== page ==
• Gathering feedback and continuously improving them. No one gets it right the first time. Leaders should gather feedback on the effectiveness of initiatives and continuously develop them.


2. Engaging Remote Teams

As technology makes collaboration over distance easier than ever, we see a rise in remote teams (Jones, 2015), in which members work from various locations and might not even have the chance to meet each other. While this new way of working allows companies to leverage on talents located in different places, it presents leaders with the challenge of bonding the team and engaging members. To ensure their virtual teams thrive, leaders can start by:

  • Clearly defining goals and individual roles. Leaders should set clear goals for the team and discuss how each member can contribute to achieving those goals.
  • Creating a conducive environment for trust. While trust is important for teams in all settings, it becomes even more critical for virtual teams. Leaders should encourage team members to get to know each other better beyond work, and have open discussions on how they can work with each other.


3. Developing Future Leaders

As many senior managers plan for retirement in the near future, leadership succession has become a challenge. Moving forward, leaders need to take a different perspective on leadership development and succession planning. Leaders can start planning early by…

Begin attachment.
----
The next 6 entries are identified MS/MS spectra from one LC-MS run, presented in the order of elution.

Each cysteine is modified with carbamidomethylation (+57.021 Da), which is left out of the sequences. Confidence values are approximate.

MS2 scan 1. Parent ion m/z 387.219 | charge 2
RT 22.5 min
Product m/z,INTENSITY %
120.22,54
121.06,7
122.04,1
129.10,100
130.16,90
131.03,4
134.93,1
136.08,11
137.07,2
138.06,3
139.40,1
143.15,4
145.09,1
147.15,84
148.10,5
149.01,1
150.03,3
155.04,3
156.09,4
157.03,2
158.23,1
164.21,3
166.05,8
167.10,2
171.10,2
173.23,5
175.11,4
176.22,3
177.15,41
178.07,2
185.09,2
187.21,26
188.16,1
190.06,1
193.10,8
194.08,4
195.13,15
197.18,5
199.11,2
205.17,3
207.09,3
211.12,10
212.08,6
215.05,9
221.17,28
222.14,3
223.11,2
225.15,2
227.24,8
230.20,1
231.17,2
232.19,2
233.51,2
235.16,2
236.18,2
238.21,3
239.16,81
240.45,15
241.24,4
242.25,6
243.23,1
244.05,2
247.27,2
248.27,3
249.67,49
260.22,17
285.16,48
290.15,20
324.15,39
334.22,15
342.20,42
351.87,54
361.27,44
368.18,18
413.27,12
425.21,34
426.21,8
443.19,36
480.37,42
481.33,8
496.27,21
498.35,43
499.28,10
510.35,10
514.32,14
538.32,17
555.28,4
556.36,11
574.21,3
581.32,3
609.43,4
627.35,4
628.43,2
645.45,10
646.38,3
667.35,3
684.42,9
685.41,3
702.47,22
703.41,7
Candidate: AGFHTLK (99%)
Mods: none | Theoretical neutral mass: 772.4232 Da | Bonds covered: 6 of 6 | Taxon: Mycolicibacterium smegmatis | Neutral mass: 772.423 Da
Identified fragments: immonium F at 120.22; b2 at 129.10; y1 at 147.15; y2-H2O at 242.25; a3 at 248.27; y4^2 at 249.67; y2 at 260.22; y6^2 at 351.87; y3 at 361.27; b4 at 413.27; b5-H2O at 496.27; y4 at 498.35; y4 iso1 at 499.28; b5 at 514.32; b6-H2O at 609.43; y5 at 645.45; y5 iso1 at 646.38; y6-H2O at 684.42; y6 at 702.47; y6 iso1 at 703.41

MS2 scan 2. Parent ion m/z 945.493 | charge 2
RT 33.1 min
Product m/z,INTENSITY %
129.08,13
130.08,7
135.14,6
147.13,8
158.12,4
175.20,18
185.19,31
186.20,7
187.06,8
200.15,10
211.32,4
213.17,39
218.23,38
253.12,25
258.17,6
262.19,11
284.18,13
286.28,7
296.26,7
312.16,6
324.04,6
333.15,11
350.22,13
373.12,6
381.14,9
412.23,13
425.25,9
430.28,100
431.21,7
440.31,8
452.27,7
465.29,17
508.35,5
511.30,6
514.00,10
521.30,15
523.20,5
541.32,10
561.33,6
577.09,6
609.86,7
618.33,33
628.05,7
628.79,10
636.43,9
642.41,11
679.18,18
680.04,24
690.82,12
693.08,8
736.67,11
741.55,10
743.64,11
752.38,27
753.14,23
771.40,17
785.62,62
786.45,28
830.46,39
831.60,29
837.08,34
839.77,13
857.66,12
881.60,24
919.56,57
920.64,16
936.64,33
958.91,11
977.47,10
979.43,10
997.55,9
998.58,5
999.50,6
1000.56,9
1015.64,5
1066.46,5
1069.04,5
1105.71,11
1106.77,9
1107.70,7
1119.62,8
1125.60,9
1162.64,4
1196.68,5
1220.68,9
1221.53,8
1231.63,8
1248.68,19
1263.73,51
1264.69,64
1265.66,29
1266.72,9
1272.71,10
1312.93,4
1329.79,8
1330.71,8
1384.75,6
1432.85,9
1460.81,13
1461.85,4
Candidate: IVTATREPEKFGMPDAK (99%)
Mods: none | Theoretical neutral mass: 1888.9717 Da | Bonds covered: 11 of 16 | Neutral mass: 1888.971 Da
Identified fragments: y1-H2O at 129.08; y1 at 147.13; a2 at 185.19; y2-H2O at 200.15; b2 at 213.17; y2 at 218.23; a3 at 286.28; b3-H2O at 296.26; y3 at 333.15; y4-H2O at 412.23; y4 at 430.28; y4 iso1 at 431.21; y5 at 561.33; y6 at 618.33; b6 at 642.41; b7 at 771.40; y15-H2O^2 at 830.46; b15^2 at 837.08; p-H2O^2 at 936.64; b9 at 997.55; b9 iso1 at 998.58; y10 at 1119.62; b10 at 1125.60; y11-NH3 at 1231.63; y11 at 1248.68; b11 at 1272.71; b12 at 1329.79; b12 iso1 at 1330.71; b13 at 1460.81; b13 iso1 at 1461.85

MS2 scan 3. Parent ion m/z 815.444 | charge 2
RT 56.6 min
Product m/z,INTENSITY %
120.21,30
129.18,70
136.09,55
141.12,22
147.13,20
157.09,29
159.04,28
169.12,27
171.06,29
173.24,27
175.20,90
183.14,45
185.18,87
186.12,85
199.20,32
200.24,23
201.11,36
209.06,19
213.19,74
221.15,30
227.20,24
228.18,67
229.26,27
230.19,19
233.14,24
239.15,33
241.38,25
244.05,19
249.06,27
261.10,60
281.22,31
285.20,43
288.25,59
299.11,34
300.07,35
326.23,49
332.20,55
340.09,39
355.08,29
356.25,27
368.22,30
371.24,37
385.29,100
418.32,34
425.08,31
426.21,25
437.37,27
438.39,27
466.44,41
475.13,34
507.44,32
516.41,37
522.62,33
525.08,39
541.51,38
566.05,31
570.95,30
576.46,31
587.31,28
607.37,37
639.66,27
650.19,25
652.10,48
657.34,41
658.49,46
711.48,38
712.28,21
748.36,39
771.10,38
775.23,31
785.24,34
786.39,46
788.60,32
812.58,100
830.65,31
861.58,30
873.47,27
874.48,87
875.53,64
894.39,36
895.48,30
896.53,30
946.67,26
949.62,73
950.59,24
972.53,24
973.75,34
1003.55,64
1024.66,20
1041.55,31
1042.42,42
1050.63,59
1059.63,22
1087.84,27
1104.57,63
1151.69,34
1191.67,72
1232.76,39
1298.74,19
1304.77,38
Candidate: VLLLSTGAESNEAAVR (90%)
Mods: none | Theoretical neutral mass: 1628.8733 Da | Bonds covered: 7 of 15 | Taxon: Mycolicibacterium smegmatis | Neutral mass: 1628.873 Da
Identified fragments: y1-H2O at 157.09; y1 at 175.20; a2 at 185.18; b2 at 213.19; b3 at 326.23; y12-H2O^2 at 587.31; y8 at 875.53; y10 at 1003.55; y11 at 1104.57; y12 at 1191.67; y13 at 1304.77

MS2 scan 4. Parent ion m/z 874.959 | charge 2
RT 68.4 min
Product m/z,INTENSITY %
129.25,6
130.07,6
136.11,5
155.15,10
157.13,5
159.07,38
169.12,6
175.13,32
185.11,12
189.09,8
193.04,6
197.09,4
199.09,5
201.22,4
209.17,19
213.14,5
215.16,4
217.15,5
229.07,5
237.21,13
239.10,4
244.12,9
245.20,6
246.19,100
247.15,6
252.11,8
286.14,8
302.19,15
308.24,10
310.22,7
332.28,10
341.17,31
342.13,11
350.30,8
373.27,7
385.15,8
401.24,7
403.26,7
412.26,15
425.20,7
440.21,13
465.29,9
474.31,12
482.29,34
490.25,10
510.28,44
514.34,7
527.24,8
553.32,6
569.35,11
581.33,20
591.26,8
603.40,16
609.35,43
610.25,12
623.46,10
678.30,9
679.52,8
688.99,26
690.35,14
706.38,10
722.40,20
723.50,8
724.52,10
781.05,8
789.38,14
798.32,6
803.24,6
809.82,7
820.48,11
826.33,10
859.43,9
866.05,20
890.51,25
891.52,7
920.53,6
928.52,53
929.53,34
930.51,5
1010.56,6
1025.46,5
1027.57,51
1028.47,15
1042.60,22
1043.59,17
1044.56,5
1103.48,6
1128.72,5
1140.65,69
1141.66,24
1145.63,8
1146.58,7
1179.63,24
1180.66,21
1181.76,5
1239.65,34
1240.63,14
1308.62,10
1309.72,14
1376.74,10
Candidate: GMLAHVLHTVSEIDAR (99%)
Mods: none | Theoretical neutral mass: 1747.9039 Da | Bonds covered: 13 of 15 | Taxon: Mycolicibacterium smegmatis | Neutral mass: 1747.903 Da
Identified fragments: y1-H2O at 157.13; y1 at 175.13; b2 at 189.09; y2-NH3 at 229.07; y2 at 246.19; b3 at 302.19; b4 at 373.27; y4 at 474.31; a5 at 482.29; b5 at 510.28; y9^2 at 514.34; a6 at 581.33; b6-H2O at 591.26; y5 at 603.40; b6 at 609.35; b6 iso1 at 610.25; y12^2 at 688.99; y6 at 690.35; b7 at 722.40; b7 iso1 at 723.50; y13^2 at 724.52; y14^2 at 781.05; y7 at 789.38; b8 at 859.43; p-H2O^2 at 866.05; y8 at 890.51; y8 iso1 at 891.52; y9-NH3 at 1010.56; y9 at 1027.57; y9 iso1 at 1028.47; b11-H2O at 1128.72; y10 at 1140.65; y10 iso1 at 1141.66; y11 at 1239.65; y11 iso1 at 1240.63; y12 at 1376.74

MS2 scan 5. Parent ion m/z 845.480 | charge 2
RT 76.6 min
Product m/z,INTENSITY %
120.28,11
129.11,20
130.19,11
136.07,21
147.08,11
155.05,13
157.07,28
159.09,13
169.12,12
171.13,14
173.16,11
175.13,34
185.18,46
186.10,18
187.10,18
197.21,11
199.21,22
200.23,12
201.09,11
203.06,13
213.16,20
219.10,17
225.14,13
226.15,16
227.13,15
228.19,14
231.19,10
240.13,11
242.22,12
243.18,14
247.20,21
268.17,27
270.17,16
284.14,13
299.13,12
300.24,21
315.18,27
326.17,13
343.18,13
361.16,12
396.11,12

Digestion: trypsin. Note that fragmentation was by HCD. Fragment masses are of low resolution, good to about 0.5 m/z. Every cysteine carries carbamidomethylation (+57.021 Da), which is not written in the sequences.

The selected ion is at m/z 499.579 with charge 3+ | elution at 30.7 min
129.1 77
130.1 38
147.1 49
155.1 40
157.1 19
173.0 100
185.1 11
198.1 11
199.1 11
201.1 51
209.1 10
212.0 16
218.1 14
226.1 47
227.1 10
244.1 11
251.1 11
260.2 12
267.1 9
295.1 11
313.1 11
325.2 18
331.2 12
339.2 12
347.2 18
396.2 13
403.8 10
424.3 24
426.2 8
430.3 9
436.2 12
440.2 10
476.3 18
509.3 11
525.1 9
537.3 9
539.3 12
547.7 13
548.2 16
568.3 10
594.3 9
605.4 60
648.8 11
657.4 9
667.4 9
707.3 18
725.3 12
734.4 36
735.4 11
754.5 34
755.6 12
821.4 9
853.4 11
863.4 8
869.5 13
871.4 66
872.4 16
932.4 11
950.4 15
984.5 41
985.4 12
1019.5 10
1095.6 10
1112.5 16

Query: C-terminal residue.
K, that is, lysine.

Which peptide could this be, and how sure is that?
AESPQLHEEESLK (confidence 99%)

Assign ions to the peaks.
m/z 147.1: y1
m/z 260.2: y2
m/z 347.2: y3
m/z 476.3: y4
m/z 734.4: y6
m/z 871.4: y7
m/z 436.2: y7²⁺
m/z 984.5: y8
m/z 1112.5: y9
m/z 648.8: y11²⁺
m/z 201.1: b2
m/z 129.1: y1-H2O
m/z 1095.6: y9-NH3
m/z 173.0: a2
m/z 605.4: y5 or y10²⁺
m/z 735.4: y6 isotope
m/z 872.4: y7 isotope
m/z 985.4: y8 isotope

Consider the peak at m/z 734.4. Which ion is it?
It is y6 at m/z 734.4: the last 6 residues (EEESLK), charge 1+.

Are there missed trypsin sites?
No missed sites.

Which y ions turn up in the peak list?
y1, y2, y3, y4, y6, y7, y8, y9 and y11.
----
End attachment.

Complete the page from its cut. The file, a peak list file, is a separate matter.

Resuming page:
• Going the extra mile to identify talents. Instead of limiting themselves to the usual shortlisted top performers, leaders should cast a wider net in their search for potential leaders and include those who meet certain criteria but have not made it to the shortlist. To do so, leaders can leverage on a crowdsourcing method, where employees nominate potential talents based on their observations.
  • Being aware that formal training alone is not sufficient. While still a critical component of leadership development, formal training alone is insufficient to prepare future leaders; other significant aspects include continuous feedback and coaching (Bersin, 2016). Thus, current leaders will need to be prepared to invest more time and resources over the long run to build future leaders.


Bersin, J. (2016). 11 predictions for 2017. 

Deloitte University Press. (2016). Global human capital trend 2016.

Ferrazzi, K. (2014). Getting virtual teams right.

Harvard Business Review. Harrell, E. (2016). Succession planning: What the research says.

Harvard Business Review. Jones, J. M. (2015). In U.S., Telecommuting for Work Climbs to 37%. Retrieved from http://www.gallup.com/poll/184649/ telecommuting-work-climbs.aspx

Lane, K., Larmaraud, A., and Yueh, E. (2016). Finding hidden leaders.

McKinsey Quarterly. Maier, S. (2016). Leadership's top 3 challenges in 2017. Retrieved from https:// www.linkedin.com/pulse/leadershipstop-3-challenges-2017-steffen-maier

Rigoni, B. and Adkins, A. (2016). What millennials want from a new job. Harvard Business Review.


What other trends have you noticed, or are already experiencing yourself? We would love to hear from you at connect@pace-od.com!